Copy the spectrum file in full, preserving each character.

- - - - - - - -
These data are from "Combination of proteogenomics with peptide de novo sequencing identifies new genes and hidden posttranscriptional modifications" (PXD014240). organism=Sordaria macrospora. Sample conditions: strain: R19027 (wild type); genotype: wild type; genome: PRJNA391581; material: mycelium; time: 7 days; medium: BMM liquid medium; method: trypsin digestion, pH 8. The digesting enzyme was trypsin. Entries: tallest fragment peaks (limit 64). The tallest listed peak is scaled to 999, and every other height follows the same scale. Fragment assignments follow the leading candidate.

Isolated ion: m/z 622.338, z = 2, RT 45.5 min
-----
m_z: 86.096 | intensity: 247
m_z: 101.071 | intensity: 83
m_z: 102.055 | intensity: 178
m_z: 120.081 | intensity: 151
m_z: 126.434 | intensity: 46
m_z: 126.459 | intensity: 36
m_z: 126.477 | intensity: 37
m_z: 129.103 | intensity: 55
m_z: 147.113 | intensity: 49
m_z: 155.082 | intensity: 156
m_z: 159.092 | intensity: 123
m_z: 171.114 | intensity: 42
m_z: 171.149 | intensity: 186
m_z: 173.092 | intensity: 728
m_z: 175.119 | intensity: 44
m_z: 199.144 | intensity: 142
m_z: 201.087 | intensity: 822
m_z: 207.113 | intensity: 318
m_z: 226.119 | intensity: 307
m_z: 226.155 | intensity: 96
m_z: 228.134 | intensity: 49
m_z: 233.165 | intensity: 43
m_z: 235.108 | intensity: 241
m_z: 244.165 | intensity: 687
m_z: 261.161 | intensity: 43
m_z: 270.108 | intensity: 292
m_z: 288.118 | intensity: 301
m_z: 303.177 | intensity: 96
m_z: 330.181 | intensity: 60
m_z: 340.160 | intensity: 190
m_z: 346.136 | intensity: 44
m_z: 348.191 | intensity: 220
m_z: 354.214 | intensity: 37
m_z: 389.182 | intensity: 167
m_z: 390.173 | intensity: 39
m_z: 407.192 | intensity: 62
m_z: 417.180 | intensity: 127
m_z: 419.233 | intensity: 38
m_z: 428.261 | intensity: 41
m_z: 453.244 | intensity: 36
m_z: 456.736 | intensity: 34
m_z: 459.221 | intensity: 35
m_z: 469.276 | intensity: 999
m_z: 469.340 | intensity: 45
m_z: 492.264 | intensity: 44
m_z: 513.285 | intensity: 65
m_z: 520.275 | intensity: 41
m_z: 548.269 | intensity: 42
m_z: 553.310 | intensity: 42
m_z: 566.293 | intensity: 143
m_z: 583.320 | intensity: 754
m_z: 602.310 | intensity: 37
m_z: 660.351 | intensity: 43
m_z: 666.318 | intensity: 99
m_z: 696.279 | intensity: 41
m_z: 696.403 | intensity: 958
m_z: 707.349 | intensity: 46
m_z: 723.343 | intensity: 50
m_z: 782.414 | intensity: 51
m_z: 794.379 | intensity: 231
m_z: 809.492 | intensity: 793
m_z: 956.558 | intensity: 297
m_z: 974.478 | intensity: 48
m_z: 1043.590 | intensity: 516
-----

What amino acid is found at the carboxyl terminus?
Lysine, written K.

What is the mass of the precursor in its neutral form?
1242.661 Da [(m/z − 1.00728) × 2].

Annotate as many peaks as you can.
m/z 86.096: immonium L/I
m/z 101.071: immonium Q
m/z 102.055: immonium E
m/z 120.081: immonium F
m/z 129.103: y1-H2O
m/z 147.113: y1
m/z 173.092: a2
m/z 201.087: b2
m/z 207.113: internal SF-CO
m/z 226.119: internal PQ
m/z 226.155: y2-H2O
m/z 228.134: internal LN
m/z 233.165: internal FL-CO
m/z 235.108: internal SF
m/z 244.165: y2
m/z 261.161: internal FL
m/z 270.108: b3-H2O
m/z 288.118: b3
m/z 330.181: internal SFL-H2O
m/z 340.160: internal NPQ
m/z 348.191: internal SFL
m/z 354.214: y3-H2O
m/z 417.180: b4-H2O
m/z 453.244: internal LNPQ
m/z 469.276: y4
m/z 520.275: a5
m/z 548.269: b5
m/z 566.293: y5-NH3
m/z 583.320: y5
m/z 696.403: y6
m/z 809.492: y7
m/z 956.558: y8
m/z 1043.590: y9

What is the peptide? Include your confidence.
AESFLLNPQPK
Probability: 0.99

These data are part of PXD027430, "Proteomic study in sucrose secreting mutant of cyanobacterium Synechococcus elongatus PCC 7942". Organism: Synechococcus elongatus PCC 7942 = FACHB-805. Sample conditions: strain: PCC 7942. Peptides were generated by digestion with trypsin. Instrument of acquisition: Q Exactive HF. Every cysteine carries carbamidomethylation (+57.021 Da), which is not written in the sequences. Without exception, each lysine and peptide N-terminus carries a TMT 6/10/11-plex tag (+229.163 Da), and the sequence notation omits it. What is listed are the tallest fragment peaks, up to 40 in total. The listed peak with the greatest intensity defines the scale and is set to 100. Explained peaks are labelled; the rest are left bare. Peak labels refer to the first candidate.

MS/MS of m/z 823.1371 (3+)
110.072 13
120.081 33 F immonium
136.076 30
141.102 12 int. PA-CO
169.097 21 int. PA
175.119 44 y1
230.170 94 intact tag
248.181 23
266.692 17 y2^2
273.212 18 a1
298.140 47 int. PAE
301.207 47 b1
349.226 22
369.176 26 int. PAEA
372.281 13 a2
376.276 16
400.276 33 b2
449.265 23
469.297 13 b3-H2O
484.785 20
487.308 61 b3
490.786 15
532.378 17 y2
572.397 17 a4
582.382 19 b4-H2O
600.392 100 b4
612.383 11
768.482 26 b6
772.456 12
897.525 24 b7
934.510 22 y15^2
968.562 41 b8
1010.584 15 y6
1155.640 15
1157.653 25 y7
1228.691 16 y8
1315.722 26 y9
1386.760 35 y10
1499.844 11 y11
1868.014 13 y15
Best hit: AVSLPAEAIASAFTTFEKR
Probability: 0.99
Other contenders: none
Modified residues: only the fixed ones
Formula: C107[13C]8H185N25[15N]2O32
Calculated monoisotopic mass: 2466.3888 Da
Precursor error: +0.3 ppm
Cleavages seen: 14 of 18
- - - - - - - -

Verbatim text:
These data are from "Combination of proteogenomics with peptide de novo sequencing identifies new genes and hidden posttranscriptional modifications" (PXD014240). organism=Sordaria macrospora. Sample conditions: strain: R19027 (wild type); genotype: wild type; genome: PRJNA391581; material: mycelium; time: 7 days; medium: BMM liquid medium; method: trypsin digestion, pH 8. The digesting enzyme was trypsin. Entries: tallest fragment peaks (limit 64). The tallest listed peak is scaled to 999, and every other height follows the same scale. Fragment assignments follow the leading candidate.

Isolated ion: m/z 622.338, z = 2, RT 45.5 min
-----
m_z: 86.096 | intensity: 247
m_z: 101.071 | intensity: 83
m_z: 102.055 | intensity: 178
m_z: 120.081 | intensity: 151
m_z: 126.434 | intensity: 46
m_z: 126.459 | intensity: 36
m_z: 126.477 | intensity: 37
m_z: 129.103 | intensity: 55
m_z: 147.113 | intensity: 49
m_z: 155.082 | intensity: 156
m_z: 159.092 | intensity: 123
m_z: 171.114 | intensity: 42
m_z: 171.149 | intensity: 186
m_z: 173.092 | intensity: 728
m_z: 175.119 | intensity: 44
m_z: 199.144 | intensity: 142
m_z: 201.087 | intensity: 822
m_z: 207.113 | intensity: 318
m_z: 226.119 | intensity: 307
m_z: 226.155 | intensity: 96
m_z: 228.134 | intensity: 49
m_z: 233.165 | intensity: 43
m_z: 235.108 | intensity: 241
m_z: 244.165 | intensity: 687
m_z: 261.161 | intensity: 43
m_z: 270.108 | intensity: 292
m_z: 288.118 | intensity: 301
m_z: 303.177 | intensity: 96
m_z: 330.181 | intensity: 60
m_z: 340.160 | intensity: 190
m_z: 346.136 | intensity: 44
m_z: 348.191 | intensity: 220
m_z: 354.214 | intensity: 37
m_z: 389.182 | intensity: 167
m_z: 390.173 | intensity: 39
m_z: 407.192 | intensity: 62
m_z: 417.180 | intensity: 127
m_z: 419.233 | intensity: 38
m_z: 428.261 | intensity: 41
m_z: 453.244 | intensity: 36
m_z: 456.736 | intensity: 34
m_z: 459.221 | intensity: 35
m_z: 469.276 | intensity: 999
m_z: 469.340 | intensity: 45
m_z: 492.264 | intensity: 44
m_z: 513.285 | intensity: 65
m_z: 520.275 | intensity: 41
m_z: 548.269 | intensity: 42
m_z: 553.310 | intensity: 42
m_z: 566.293 | intensity: 143
m_z: 583.320 | intensity: 754
m_z: 602.310 | intensity: 37
m_z: 660.351 | intensity: 43
m_z: 666.318 | intensity: 99
m_z: 696.279 | intensity: 41
m_z: 696.403 | intensity: 958
m_z: 707.349 | intensity: 46
m_z: 723.343 | intensity: 50
m_z: 782.414 | intensity: 51
m_z: 794.379 | intensity: 231
m_z: 809.492 | intensity: 793
m_z: 956.558 | intensity: 297
m_z: 974.478 | intensity: 48
m_z: 1043.590 | intensity: 516
-----

What amino acid is found at the carboxyl terminus?
Lysine, written K.

What is the mass of the precursor in its neutral form?
1242.661 Da [(m/z − 1.00728) × 2].

Annotate as many peaks as you can.
m/z 86.096: immonium L/I
m/z 101.071: immonium Q
m/z 102.055: immonium E
m/z 120.081: immonium F
m/z 129.103: y1-H2O
m/z 147.113: y1
m/z 173.092: a2
m/z 201.087: b2
m/z 207.113: internal SF-CO
m/z 226.119: internal PQ
m/z 226.155: y2-H2O
m/z 228.134: internal LN
m/z 233.165: internal FL-CO
m/z 235.108: internal SF
m/z 244.165: y2
m/z 261.161: internal FL
m/z 270.108: b3-H2O
m/z 288.118: b3
m/z 330.181: internal SFL-H2O
m/z 340.160: internal NPQ
m/z 348.191: internal SFL
m/z 354.214: y3-H2O
m/z 417.180: b4-H2O
m/z 453.244: internal LNPQ
m/z 469.276: y4
m/z 520.275: a5
m/z 548.269: b5
m/z 566.293: y5-NH3
m/z 583.320: y5
m/z 696.403: y6
m/z 809.492: y7
m/z 956.558: y8
m/z 1043.590: y9

What is the peptide? Include your confidence.
AESFLLNPQPK
Probability: 0.99

These data are part of PXD027430, "Proteomic study in sucrose secreting mutant of cyanobacterium Synechococcus elongatus PCC 7942". Organism: Synechococcus elongatus PCC 7942 = FACHB-805. Sample conditions: strain: PCC 7942. Peptides were generated by digestion with trypsin. Instrument of acquisition: Q Exactive HF. Every cysteine carries carbamidomethylation (+57.021 Da), which is not written in the sequences. Without exception, each lysine and peptide N-terminus carries a TMT 6/10/11-plex tag (+229.163 Da), and the sequence notation omits it. What is listed are the tallest fragment peaks, up to 40 in total. The listed peak with the greatest intensity defines the scale and is set to 100. Explained peaks are labelled; the rest are left bare. Peak labels refer to the first candidate.

MS/MS of m/z 823.1371 (3+)
110.072 13
120.081 33 F immonium
136.076 30
141.102 12 int. PA-CO
169.097 21 int. PA
175.119 44 y1
230.170 94 intact tag
248.181 23
266.692 17 y2^2
273.212 18 a1
298.140 47 int. PAE
301.207 47 b1
349.226 22
369.176 26 int. PAEA
372.281 13 a2
376.276 16
400.276 33 b2
449.265 23
469.297 13 b3-H2O
484.785 20
487.308 61 b3
490.786 15
532.378 17 y2
572.397 17 a4
582.382 19 b4-H2O
600.392 100 b4
612.383 11
768.482 26 b6
772.456 12
897.525 24 b7
934.510 22 y15^2
968.562 41 b8
1010.584 15 y6
1155.640 15
1157.653 25 y7
1228.691 16 y8
1315.722 26 y9
1386.760 35 y10
1499.844 11 y11
1868.014 13 y15
Best hit: AVSLPAEAIASAFTTFEKR
Probability: 0.99
Other contenders: none
Modified residues: only the fixed ones
Formula: C107[13C]8H185N25[15N]2O32
Calculated monoisotopic mass: 2466.3888 Da
Precursor error: +0.3 ppm
Cleavages seen: 14 of 18